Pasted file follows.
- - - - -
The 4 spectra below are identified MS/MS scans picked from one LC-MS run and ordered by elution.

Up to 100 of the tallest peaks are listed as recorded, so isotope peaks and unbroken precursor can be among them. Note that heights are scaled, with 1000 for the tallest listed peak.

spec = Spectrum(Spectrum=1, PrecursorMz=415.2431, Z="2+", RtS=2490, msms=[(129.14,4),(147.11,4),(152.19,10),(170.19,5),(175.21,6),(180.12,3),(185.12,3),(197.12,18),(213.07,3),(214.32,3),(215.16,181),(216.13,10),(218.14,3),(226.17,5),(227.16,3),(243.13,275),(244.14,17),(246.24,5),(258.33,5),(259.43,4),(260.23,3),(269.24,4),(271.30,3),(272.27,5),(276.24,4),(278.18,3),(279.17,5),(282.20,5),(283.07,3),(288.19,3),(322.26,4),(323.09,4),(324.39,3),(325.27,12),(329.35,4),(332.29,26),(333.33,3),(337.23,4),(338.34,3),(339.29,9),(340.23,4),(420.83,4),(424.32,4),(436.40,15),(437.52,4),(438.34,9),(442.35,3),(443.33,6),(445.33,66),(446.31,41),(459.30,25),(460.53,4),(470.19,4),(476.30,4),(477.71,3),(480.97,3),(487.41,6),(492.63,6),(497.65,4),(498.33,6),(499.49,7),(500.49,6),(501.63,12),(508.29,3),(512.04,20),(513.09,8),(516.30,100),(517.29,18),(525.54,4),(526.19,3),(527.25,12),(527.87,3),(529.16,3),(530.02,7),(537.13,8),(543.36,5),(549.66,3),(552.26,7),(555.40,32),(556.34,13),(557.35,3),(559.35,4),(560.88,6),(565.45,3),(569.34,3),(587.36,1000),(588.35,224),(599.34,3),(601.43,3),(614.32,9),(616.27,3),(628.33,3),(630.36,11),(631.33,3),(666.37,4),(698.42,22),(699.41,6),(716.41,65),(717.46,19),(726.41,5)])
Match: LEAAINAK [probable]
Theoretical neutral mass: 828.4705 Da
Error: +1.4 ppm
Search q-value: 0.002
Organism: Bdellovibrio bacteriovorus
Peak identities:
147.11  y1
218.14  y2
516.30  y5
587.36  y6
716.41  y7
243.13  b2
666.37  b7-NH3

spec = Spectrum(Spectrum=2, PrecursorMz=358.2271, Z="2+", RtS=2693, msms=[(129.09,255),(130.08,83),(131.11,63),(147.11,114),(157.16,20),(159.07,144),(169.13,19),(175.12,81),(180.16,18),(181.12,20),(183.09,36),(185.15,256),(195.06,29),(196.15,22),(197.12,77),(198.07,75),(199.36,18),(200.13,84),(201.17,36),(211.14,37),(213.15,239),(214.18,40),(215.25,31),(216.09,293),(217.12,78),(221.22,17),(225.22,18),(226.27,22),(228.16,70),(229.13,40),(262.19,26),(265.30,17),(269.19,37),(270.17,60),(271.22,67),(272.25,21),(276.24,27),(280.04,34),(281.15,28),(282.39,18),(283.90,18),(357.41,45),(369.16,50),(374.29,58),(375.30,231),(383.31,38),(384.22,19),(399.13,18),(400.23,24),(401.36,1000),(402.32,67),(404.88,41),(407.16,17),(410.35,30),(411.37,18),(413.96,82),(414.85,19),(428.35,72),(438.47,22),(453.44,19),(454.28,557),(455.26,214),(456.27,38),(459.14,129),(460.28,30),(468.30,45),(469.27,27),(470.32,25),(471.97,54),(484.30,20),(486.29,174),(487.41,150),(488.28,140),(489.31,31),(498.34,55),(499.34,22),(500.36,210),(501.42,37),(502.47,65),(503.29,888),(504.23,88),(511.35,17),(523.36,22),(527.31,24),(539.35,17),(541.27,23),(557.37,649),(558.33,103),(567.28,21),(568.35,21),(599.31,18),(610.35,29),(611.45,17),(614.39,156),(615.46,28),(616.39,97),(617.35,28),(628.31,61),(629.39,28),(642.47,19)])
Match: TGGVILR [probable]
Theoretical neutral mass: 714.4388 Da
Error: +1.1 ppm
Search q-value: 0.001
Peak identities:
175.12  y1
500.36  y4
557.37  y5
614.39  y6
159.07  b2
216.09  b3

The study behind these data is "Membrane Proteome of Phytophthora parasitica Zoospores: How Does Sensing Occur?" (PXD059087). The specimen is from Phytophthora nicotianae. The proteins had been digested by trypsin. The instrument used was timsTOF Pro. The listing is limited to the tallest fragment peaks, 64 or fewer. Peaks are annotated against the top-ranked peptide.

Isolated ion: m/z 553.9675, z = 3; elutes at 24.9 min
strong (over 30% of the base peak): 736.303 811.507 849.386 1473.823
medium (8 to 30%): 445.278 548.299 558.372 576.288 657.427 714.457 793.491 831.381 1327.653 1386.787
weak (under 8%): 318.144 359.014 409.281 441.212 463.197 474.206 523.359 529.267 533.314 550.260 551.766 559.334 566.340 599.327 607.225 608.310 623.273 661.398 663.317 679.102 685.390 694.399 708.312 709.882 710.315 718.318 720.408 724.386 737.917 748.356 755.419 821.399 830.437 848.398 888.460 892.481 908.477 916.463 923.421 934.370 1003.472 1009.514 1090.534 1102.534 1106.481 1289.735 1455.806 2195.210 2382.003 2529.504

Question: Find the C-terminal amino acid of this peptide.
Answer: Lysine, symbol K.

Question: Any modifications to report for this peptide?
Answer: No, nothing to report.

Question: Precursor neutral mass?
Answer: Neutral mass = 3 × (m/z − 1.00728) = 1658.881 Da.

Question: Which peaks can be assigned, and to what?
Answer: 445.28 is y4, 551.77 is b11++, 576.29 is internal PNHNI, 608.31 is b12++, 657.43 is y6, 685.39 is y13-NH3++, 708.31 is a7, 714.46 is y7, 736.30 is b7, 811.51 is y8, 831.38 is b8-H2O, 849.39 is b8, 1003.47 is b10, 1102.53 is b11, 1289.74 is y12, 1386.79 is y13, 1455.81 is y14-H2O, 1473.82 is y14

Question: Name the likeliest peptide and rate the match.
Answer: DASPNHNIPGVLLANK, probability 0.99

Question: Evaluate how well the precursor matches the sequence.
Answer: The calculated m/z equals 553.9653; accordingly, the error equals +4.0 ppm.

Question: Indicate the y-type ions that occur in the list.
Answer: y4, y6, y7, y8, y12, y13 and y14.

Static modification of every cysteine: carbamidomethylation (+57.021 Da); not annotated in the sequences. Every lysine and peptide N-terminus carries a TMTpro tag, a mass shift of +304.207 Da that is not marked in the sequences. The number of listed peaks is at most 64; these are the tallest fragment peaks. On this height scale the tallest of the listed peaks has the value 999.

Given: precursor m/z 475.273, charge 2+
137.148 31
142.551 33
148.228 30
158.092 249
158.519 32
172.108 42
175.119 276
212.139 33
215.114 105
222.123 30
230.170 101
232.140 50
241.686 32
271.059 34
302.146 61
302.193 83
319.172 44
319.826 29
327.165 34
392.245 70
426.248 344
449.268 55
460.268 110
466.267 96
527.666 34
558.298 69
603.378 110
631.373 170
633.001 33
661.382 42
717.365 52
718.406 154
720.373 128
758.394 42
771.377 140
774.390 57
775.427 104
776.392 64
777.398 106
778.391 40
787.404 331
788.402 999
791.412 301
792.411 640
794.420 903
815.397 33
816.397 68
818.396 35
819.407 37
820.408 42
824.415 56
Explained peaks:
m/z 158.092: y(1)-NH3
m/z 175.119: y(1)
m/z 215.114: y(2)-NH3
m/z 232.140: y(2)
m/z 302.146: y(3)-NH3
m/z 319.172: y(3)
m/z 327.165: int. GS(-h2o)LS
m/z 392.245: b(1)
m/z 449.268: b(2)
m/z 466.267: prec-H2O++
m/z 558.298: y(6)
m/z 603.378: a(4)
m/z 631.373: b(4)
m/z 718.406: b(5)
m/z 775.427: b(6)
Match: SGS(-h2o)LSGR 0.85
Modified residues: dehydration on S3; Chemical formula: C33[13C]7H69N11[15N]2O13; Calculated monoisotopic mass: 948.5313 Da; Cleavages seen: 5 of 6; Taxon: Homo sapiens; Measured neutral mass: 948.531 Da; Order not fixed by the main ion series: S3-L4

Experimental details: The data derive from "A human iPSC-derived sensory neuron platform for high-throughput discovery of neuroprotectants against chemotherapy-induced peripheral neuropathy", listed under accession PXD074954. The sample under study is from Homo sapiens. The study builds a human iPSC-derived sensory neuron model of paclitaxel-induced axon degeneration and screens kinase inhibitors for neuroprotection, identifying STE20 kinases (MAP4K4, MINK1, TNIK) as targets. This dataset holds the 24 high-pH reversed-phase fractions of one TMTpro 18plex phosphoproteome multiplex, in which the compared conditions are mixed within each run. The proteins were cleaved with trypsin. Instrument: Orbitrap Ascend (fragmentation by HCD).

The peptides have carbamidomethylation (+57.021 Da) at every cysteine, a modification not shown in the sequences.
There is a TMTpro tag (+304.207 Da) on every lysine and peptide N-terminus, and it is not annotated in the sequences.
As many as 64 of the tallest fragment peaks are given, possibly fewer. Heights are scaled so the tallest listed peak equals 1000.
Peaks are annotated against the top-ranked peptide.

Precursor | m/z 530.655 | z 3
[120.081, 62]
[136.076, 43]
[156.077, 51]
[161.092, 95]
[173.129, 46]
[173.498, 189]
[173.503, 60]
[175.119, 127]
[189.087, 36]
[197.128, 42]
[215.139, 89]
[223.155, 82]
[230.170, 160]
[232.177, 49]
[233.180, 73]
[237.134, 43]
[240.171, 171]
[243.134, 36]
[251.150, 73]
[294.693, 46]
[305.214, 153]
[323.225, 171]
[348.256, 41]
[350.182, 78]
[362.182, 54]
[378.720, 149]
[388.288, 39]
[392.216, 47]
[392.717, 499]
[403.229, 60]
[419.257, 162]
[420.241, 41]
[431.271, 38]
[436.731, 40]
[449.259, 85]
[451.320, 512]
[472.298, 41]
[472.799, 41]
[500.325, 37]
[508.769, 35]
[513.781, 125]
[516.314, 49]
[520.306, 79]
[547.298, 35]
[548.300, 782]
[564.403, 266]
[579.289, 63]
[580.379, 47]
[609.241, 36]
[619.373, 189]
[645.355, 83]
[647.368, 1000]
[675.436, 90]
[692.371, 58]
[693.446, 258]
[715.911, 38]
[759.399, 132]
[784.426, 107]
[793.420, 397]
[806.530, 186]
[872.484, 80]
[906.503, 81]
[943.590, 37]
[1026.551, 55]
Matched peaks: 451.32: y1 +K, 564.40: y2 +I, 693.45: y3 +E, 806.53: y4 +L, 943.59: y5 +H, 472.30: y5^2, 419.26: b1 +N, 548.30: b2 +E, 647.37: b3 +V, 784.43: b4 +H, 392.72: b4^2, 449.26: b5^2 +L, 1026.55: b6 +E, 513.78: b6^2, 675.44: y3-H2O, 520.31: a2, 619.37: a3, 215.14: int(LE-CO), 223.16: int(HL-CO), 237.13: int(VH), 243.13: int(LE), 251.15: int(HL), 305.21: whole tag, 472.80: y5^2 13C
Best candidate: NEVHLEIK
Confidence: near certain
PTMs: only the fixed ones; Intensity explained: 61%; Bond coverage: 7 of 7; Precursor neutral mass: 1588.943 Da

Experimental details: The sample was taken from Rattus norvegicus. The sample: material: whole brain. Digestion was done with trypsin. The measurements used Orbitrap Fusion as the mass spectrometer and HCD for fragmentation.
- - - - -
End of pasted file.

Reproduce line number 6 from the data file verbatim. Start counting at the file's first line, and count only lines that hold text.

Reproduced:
Error: +1.4 ppm